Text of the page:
Argument from Natural Source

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© 2011-2019 by Zack Smith. All rights reserved.

Argument from Natural Source

This is also called Appeal to Nature, Argumentum ad naturam or the Naturalistic Fallacy.

Argument from Natural Source is the claim that because a thing is natural, a secondary claim is true, typically one stating that the thing is therefore somehow good or beneficial.

  • Some Object A has a natural origin.
  • Therefore some Proposition P is true e.g. that A is good. ]]

The secondary claim can really be anything, i.e. that Object A is good, or bad, or purple, or anything else.

An inverse form of this fallacy is to say that because something is unnatural, a secondary claim is true.

This fallacy is often deployed in product marketing materials, or by consumers who are enthusiastic about products.


This tobacco is grown organically, therefore it is good for you.

Every banana contains a certain amount of naturally-occurring radioactive isotopes, but it's natural therefore you need not worry about it.

In the early days of petroleum extraction, a cure-all called Seneca Oil or Rock Oil that was largely petroleum was sold by a number of traveling con men, including John D. Rockefeller's father William. In the case of Kier's Genuine Petroleum or Rock Oil<i> the bottle touted it as A Natural Remedy.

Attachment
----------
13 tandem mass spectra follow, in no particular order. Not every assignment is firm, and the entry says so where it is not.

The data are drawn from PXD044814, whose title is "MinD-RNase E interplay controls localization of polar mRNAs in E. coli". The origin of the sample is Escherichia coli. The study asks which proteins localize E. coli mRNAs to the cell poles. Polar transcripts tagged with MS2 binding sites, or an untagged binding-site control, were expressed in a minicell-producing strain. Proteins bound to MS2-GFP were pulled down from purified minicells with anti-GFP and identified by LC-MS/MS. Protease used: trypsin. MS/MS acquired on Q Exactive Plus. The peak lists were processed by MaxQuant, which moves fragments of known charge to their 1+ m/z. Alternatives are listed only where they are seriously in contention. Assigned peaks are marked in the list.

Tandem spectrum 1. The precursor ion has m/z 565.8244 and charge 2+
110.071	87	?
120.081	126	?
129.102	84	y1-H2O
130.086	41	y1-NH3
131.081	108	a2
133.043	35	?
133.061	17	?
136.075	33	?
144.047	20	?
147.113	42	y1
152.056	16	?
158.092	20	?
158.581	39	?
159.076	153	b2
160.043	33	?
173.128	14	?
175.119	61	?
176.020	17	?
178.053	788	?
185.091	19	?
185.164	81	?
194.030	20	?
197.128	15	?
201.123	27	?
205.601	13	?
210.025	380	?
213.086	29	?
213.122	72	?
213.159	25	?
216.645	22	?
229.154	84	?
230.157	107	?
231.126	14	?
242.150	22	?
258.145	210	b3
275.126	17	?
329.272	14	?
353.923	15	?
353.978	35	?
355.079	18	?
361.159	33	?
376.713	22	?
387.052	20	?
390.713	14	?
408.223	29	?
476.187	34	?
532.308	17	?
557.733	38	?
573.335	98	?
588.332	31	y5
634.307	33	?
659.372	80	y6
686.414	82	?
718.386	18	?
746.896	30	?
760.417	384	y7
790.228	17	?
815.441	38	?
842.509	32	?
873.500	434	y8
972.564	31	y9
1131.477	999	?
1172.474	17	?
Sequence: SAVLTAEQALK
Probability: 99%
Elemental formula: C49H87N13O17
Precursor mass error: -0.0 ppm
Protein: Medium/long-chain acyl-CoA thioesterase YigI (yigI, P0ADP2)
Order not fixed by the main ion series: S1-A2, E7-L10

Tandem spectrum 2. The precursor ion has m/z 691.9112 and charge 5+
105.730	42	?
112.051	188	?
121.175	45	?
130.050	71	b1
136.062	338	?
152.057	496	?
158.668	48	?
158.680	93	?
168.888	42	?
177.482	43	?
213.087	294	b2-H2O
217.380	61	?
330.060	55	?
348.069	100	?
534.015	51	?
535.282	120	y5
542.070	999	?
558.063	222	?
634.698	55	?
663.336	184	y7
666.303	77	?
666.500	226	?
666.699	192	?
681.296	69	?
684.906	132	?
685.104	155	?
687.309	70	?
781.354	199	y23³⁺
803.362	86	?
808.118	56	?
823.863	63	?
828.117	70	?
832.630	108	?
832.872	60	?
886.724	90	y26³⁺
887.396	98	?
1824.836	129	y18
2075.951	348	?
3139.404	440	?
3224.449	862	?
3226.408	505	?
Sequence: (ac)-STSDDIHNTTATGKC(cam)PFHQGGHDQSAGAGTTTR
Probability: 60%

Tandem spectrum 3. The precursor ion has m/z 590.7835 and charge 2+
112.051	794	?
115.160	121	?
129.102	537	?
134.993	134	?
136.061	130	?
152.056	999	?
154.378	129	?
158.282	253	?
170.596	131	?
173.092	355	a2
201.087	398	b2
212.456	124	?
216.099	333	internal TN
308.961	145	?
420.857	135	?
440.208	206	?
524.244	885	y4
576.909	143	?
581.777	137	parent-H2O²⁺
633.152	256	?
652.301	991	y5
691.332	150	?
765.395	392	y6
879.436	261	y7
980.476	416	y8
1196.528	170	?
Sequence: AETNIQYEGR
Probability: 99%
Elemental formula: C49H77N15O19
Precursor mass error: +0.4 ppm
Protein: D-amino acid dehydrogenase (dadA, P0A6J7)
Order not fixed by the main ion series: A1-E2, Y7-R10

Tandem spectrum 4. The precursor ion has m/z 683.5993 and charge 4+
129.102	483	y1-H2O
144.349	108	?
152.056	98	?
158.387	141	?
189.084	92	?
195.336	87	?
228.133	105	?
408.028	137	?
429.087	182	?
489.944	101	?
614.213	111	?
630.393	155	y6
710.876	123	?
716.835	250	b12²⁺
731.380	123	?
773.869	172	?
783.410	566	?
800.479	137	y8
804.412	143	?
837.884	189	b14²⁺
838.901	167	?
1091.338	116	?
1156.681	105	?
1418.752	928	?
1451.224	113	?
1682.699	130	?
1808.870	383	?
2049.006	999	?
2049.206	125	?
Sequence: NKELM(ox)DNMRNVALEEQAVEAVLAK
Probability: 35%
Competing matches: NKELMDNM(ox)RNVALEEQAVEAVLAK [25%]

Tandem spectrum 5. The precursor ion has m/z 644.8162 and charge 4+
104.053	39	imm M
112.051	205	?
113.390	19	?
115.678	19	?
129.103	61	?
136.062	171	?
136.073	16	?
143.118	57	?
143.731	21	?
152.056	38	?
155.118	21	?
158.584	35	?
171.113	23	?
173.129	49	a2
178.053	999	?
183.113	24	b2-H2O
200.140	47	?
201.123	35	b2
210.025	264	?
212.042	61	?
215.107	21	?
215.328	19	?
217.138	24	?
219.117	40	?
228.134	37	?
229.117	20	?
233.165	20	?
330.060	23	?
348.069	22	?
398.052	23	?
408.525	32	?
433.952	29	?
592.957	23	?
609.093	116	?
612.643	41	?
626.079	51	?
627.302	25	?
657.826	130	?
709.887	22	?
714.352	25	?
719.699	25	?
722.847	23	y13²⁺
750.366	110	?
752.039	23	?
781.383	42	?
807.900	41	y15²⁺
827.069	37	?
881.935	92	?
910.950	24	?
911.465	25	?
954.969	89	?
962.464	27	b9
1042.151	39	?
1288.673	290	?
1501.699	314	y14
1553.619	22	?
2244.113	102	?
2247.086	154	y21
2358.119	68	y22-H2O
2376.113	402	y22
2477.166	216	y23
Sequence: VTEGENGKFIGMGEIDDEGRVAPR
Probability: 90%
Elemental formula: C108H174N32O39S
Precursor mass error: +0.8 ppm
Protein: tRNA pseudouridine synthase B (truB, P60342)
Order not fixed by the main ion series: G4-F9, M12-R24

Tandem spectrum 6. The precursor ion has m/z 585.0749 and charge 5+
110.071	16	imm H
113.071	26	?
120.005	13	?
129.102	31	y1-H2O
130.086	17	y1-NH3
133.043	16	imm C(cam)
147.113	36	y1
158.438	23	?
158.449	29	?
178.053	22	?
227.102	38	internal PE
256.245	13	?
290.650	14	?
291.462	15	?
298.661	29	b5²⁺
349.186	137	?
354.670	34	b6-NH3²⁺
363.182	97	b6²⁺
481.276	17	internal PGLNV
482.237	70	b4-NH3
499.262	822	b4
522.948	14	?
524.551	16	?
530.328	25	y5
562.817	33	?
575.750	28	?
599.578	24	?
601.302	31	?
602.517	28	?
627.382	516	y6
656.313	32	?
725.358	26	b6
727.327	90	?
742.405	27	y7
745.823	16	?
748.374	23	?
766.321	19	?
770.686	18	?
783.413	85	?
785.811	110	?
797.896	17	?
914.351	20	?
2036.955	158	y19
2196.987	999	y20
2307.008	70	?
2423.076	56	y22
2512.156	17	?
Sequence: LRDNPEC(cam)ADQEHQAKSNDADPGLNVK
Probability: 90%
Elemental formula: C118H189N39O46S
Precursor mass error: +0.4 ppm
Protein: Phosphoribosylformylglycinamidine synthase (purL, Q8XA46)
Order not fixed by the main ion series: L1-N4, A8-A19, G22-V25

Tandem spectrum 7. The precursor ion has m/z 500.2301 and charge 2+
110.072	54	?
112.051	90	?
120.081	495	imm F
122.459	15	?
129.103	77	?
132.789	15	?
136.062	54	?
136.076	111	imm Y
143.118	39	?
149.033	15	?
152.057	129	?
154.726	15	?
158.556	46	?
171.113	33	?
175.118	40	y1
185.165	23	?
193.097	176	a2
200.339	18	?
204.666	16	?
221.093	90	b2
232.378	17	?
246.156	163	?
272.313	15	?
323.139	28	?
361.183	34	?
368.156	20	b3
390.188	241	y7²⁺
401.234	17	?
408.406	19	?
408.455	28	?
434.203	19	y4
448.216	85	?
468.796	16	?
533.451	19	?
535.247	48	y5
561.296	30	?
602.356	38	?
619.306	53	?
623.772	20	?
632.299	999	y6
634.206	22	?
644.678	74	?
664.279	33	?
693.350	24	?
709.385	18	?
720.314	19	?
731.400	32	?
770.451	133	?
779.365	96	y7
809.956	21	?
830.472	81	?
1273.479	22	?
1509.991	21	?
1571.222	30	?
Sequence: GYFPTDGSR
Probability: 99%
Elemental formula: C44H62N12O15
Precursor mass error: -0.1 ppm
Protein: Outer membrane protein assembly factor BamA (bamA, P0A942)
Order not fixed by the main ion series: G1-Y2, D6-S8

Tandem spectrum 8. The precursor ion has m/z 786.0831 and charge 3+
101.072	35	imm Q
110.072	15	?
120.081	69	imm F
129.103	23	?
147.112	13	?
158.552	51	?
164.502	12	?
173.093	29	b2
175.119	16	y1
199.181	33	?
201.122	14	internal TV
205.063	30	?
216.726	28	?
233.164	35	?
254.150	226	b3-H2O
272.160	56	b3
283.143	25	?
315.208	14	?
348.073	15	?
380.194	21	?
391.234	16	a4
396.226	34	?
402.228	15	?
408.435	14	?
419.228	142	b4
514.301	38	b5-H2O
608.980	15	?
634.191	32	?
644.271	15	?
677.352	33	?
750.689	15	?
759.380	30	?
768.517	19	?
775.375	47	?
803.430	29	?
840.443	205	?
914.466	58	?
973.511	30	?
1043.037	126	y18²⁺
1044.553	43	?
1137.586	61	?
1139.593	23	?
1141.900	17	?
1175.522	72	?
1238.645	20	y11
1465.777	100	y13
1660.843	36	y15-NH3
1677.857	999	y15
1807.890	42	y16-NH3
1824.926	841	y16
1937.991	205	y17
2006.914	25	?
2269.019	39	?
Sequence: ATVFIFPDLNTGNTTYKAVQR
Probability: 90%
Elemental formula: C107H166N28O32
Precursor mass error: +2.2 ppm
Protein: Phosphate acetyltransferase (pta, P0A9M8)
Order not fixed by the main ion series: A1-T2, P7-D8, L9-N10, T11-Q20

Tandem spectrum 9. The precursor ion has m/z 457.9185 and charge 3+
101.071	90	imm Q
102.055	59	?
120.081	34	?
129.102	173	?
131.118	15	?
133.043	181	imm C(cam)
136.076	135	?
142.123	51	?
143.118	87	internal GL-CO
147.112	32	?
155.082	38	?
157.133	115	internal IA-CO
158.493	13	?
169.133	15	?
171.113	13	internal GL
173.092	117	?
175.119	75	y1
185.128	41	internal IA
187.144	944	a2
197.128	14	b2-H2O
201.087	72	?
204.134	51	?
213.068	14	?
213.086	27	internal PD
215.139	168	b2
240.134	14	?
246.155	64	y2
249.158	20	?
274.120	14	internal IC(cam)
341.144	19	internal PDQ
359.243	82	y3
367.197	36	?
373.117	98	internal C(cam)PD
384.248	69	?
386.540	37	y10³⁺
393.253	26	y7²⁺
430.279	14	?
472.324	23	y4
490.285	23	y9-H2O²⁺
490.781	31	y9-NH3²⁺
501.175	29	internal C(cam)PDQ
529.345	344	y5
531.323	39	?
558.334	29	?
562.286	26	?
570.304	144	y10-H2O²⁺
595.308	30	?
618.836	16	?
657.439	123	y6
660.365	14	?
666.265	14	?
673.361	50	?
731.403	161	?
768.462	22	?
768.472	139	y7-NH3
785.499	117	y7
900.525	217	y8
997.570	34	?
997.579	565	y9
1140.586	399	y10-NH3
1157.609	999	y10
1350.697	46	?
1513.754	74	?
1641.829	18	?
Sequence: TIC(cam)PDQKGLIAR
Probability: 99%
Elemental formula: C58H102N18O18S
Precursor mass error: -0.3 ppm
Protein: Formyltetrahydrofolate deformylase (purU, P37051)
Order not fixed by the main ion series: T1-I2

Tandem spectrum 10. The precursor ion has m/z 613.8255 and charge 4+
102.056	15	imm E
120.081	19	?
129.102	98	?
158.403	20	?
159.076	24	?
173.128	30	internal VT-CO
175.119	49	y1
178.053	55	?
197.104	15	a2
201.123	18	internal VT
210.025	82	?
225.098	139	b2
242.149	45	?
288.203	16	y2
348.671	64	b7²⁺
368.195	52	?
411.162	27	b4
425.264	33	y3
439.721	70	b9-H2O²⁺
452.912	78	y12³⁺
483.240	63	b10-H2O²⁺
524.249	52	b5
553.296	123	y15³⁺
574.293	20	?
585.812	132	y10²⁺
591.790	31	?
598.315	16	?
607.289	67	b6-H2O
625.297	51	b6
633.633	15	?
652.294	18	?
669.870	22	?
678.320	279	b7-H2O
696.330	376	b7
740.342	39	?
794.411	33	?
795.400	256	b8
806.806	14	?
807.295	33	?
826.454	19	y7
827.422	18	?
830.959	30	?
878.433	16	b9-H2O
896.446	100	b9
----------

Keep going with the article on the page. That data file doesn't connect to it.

Inverse example: In the early days of plastic manufacture, man-made products were so popular than some considered them better than natural products. Cellophane was a wonder of industry.


Naturalness itself does not prove goodness, since many natural things are unhealthy, dangerous, or deadly. A snake bite is 100% natural, as is uranium.

Naturalness is used as a distraction for the arguer's not having supporting evidence for his secondary claim of goodness or good effect. You merely need to ask for that evidence.

The naturalness of a thing may itself be a lie, especially if it is a food product. While debunking the fallacy doesn't really require it, you could examine such claims of naturalness.

In nature, a poison and a medicine may exist in the same plant, or may exist in the same part of a plant at different times of year.


The Naturalistic Fallacy also refers to the is-ought problem of deciding what ought to be based on what is. Making prescriptive statements from observations i.e. descriptive statements is a tricky problem that is often fouled up, as in the case of Social Darwinism.